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Crime & Justiceby Mark Reutter9:50 amMar 16, 20160

BOE makes big award for body cameras, rollout will take two years

How effective the cameras will be in exposing police misconduct has come under question

Above: A New York City police officer models a Vie Vu body camera. (Mark Lennihan, AP file photo)

The Board of Estimates this morning awarded $11.7 million to an Arizona company to supply body-worn cameras to the Baltimore Police Department, which says it will need another two years to fully equip its officers with the miniature cameras.

Taser International was the only vendor that met the city’s minimum technical score during a pilot program involving 150 police officers last fall.

Originally, 12 companies had vied for the contract. Nine were rejected outright and two others in addition to Taser were rejected after the pilot. One of them, Brekford Corp., briefly ran the city’s currently inoperative speed camera program.

Taser International will supply body cameras for 2,500 officers in phases lasting through January 2018.

The first group of about 500 officers will start wearing body cameras while on patrol in May. The Police Department says the program has to be rolled out in phases so that officers can receive proper training on how to use the devices.

The program calls for the cameras to eventually be worn by officers on every shift in every district.

Wide Latitude to Review and Redact

According to interim policy, officers will not be required to deploy the cameras throughout their shift, but instead start recording “at the initiation of a call for service.”

Officers will be responsible for uploading the video footage at the end of their shifts and for tagging footage when reports are taken and in other circumstances, such as investigative stops or when use of force is involved.

The wide discretion given to officers has come under criticism by the ACLU of Maryland. Executive Director David Rocah said the ability of officers to review video footage before they may be subject to questioning by superiors undercuts the effectiveness of body cameras.

“If police are going to be meaningfully investigated when they may have acted improperly, then they cannot be allowed to view the footage before making statements or answering questions,” Rocah said last week.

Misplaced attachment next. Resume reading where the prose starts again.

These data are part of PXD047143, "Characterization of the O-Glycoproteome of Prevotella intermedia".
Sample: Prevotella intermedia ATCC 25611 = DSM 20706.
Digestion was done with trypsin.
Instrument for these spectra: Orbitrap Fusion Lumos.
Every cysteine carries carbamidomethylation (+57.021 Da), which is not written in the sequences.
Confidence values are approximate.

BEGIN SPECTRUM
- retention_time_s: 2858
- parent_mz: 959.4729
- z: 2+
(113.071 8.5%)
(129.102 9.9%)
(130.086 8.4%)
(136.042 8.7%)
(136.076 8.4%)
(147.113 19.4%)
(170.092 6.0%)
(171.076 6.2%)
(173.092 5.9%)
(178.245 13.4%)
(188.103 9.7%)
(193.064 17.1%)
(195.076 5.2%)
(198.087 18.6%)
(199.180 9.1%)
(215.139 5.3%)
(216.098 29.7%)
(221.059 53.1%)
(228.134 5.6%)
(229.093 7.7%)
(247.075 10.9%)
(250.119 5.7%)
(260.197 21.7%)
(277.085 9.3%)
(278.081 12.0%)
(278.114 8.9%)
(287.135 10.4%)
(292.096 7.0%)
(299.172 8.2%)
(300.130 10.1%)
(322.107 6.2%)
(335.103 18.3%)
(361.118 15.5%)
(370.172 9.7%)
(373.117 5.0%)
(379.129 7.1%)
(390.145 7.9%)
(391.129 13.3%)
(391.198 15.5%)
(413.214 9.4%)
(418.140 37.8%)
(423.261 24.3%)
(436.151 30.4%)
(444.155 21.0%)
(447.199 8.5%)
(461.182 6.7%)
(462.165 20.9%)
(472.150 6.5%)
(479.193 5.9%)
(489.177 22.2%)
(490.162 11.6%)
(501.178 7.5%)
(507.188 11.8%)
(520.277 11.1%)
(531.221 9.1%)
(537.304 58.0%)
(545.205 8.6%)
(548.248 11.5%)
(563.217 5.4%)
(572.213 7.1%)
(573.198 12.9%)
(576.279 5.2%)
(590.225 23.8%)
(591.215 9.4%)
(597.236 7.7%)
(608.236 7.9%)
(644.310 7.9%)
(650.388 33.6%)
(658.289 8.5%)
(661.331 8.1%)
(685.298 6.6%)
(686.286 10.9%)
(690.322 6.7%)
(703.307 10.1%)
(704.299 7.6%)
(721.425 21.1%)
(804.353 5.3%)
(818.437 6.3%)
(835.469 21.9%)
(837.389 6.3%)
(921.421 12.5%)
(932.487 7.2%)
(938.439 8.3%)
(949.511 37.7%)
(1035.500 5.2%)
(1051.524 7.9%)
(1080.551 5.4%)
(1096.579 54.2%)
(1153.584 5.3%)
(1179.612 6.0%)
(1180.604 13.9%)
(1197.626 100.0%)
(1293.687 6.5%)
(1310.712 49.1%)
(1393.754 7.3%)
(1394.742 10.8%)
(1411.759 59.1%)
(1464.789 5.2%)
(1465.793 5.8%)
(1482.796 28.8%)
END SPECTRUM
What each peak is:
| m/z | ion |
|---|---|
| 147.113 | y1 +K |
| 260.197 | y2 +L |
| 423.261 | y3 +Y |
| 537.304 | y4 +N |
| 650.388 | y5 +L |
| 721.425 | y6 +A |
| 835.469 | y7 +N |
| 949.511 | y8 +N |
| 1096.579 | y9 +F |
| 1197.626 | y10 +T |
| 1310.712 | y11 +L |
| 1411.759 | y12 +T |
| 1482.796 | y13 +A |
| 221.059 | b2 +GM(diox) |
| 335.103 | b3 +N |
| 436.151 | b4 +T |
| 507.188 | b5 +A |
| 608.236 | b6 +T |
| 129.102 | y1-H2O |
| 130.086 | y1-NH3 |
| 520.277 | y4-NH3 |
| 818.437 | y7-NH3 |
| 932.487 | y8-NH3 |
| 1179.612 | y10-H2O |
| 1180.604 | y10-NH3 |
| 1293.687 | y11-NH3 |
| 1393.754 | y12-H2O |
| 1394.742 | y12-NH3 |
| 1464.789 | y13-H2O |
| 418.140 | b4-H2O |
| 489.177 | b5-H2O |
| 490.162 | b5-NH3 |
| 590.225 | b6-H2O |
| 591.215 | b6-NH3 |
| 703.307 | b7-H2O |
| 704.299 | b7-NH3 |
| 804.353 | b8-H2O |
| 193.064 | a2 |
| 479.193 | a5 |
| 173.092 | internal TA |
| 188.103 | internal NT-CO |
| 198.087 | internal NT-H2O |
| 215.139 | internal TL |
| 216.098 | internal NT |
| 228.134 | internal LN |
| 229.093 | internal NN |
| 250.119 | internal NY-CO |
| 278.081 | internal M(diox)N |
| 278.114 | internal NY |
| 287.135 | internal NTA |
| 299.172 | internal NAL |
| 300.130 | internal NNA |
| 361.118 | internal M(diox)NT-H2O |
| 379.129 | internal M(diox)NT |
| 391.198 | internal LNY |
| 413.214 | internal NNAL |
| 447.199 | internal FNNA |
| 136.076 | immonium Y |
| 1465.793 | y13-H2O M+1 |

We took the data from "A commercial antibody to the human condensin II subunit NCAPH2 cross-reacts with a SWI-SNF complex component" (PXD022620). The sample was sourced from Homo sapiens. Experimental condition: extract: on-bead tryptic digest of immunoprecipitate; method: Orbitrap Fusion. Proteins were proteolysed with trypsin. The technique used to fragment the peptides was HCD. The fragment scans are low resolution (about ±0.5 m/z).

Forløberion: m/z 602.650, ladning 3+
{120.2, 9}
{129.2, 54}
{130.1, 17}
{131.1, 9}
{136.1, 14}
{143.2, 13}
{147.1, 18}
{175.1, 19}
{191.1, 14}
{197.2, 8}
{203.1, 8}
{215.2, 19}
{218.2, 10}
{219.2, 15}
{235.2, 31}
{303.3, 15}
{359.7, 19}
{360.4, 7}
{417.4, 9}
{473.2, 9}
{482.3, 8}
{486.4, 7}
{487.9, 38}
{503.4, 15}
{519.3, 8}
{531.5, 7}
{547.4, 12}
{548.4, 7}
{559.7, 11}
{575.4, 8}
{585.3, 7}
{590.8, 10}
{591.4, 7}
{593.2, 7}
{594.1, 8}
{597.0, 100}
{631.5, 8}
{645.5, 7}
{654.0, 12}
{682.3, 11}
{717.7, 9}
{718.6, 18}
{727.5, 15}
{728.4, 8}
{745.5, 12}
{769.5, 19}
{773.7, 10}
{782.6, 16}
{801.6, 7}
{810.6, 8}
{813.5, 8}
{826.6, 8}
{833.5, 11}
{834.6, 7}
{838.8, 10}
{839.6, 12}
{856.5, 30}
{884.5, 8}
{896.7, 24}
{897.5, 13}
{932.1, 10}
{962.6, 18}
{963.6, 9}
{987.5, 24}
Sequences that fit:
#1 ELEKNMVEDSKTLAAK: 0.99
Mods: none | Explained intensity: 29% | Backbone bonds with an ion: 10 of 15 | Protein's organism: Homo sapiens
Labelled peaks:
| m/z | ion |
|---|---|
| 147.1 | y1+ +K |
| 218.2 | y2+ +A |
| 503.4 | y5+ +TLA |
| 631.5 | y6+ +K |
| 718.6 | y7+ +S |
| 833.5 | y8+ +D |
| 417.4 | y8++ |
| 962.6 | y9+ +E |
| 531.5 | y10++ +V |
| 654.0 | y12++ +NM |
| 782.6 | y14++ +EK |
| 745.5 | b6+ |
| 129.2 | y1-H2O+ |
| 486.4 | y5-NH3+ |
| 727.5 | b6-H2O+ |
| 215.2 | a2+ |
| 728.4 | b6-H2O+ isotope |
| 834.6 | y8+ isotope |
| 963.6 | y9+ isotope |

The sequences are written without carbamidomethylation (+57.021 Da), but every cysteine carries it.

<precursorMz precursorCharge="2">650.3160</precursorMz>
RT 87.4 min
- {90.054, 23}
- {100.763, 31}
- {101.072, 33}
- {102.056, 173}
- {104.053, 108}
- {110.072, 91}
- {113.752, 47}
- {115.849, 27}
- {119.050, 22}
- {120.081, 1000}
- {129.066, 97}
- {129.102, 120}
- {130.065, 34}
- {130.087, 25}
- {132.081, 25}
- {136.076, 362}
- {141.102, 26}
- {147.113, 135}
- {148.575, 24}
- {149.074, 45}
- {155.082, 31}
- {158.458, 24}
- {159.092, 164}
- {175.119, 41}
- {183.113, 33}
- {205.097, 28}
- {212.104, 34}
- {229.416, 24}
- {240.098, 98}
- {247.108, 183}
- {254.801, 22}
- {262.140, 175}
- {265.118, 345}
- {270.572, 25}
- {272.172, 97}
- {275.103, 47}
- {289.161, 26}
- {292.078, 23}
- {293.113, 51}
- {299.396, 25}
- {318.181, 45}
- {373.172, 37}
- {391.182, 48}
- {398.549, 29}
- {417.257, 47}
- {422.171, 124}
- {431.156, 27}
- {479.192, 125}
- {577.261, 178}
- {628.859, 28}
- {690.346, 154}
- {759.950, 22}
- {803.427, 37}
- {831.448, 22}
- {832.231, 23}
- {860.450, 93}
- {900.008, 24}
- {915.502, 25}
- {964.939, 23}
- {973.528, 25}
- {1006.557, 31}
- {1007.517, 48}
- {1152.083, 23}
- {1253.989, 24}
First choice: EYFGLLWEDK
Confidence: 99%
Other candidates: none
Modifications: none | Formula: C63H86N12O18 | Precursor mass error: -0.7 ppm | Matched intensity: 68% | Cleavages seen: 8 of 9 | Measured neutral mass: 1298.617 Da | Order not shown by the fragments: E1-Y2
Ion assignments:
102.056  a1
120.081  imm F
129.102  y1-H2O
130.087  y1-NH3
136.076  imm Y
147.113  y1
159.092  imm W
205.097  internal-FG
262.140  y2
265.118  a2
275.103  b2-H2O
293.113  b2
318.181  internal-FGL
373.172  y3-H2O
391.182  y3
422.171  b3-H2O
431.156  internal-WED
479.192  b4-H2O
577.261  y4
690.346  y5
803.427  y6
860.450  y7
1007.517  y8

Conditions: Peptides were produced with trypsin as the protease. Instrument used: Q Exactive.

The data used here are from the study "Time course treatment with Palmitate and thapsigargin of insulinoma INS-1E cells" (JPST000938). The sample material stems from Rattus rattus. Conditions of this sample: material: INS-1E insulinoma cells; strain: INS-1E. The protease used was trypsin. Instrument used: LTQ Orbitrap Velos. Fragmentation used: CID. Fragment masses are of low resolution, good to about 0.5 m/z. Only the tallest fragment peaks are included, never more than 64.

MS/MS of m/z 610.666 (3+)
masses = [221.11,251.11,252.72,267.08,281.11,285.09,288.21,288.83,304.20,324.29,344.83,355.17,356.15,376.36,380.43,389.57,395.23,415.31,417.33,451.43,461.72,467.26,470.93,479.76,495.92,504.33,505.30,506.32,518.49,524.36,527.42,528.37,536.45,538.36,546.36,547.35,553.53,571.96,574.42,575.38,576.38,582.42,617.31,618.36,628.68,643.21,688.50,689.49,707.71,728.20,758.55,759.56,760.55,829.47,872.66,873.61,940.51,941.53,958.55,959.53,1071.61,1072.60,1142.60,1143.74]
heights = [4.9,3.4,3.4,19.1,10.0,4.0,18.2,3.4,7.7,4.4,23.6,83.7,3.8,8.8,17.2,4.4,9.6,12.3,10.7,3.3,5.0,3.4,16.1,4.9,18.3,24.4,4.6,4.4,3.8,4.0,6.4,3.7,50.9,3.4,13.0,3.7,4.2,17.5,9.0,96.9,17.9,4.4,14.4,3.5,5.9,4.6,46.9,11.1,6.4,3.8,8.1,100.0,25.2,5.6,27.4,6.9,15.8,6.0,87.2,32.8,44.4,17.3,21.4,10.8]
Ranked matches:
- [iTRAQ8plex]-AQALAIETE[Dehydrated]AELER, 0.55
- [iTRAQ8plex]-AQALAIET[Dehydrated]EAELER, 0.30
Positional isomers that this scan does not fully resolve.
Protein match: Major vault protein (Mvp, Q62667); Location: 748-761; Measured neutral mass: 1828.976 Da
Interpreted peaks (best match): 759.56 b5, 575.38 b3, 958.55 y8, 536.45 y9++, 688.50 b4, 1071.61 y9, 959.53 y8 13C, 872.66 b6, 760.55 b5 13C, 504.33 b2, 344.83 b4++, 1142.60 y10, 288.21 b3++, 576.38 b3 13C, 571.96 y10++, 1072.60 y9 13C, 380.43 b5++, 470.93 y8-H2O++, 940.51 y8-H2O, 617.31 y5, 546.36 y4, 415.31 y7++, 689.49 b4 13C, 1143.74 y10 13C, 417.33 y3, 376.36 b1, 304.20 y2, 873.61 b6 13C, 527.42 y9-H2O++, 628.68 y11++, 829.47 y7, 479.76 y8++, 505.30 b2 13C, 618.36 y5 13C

In a related move, the city has hired a Florida company to review and redact (edit out) footage from the videos when responding to Maryland Public Information requests.

BlueSky Safeguard was awarded $200,000 for its “body camera redaction services” that, according to the Rawlings-Blake administration, would “protect privacy concerns and investigations” arising from law enforcement encounters.

The measure would also thwart efforts by plaintiff attorneys to review the full footage of any confrontation between their client and police. BlueSky’s contract was awarded last November and ends later this year, but includes four one-year renewals.

Sole Supplier of Tasers

Taser International is currently the Police Department’s sole source of Taser guns.

In late 2014, the company received $1.1 million to supply 750 Tasers, supplementing the 1,165 Tasers ordered the previous December as part of the Police Department’s objective to arm each officer with an electroshock weapon.

In May 2014, an unarmed teenager was reportedly Tasered five times by a police officer at Good Samaritan Hospital after he became disruptive.

The teenager, George V. King, went into a coma and died a week later, leading to calls by King’s family and the ACLU for a moratorium on Taser use until the department reviewed its deployment policies.

Five months later, the Board of Estimates paid $63,000 to a woman Tasered by police after she reported a home burglary.

Taser International holds the contract for the supply of the weapons through 2017.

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